Web developers often try to use an MVC architecture. This means that the business end of a website is divided into models, views, and controllers. Models encapsulate your data, and this is where you are supposed to put business rules like, "You can't take more money out of your account than you have in it." Views are about how to present the data. Ideally the model shouldn't know or care about whether the user is going to look at an edit page or a display page, or look at a page in English or Chinese, those things are presentation logic which belongs in the view. And finally the controller is responsible for the necessary glue between them, for instance to figure out what model and view to use for a given URL for a given person.
There is widespread agreement that this is a good thing in the principle, but things get messy when you go to the details. Why? Well in part because people often break the rules they agree to. Business logic creeps into views, models format text that is just passed through the view, and the controller gets into everyone else's business. After a while you're doing MVC in name only. But also there are honest disagreements about a myriad of issues including where exactly to draw the lines between classes, whether to add in helper classes and if so which ones, how complex views should be, and so on.
I'd like to draw people's attention to a design question that few in the web world think about, namely how granularly we should do MVC.
Traditionally in web development people assume that the right level of granularity is the web page. You get a URL, that goes into a controller, sometimes there can be a cascade of routing decisions, and eventually you get to the code that fetches an appropriate model and view, then puts them together to get a web page. Sounds pretty straightforward and flexible.
But what if we have a complex web page? What happens if we add independent sections on a web page that have little to do with each other but need different dynamic information? Alternately how do we handle displaying many related objects for editing? In my experience the natural tendency is for the controller to become a mess. And the view has to be synchronized with the controller, resulting in fragile dependencies.
For an alternative, let's look back at the history of MVC. Originally MVC arose in the Smalltalk world. And the appropriate granularity for MVC wasn't a whole page, it was a component. You'd write Smalltalk applications and every little dropdown could have its own model, view and controller. Which could all talk to each other, and permitted good decomposition of very complex behavior. This idea has continued in the world of GUI programming. For instance an object-oriented Flash program is likely to be developed on a similar paradigm.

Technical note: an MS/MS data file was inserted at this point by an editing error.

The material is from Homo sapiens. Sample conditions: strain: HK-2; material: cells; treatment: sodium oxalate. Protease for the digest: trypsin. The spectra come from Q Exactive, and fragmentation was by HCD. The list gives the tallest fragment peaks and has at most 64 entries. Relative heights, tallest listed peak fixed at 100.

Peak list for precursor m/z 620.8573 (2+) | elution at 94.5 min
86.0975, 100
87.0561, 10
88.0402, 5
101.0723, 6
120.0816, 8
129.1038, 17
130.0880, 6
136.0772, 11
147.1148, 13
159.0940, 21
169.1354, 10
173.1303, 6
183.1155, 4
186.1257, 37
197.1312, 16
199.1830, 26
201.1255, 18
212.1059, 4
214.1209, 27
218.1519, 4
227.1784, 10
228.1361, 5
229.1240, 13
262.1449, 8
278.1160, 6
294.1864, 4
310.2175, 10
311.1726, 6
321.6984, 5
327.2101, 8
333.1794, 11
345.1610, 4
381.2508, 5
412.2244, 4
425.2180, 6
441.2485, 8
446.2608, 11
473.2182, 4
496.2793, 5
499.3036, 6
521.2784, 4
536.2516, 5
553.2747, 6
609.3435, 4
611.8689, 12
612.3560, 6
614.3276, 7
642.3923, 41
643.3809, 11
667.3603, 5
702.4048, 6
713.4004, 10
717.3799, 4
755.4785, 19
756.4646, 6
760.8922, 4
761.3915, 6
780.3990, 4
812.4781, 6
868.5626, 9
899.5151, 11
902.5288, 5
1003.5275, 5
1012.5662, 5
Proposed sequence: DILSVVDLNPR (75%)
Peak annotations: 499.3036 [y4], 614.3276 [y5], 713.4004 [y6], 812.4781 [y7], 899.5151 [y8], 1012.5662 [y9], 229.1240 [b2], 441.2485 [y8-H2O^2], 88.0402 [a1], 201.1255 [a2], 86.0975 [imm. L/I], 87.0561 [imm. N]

What happens if we take this idea back to serving a web page? Well obviously you need a lot more models, views and controllers. However it isn't as bad as it seems because they also become much simpler. Plus it becomes easier to reuse components on multiple pages through a site. The whole page can still become complex, but MVC is a good way to manage it. After all our design is now closer to the original versions where MVC first proved itself useful.
And as a final thought, ever more complex and dynamic client side interfaces make web pages into something more like any other GUI. Which means that at some point there are likely to be real advantages to using component based MVC within the client interface. But this idea is more natural to try when there is no impedance mismatch between your server-side design and your client-side design. Which suggests that you should start with component-level MVC on the server side, and then "lift" components to dynamic AJAXified components one by one as appropriate. Therefore starting with a component-level MVC gives you more flexibility to later evolve a complex, dynamic client-side interface.
Obviously I wouldn't recommend that every developer rewrite their current websites based on this idea. However I think that the benefits are interesting enough that I'd recommend that developers play with this idea, so that they can make an informed decision about whether to try this approach on future websites.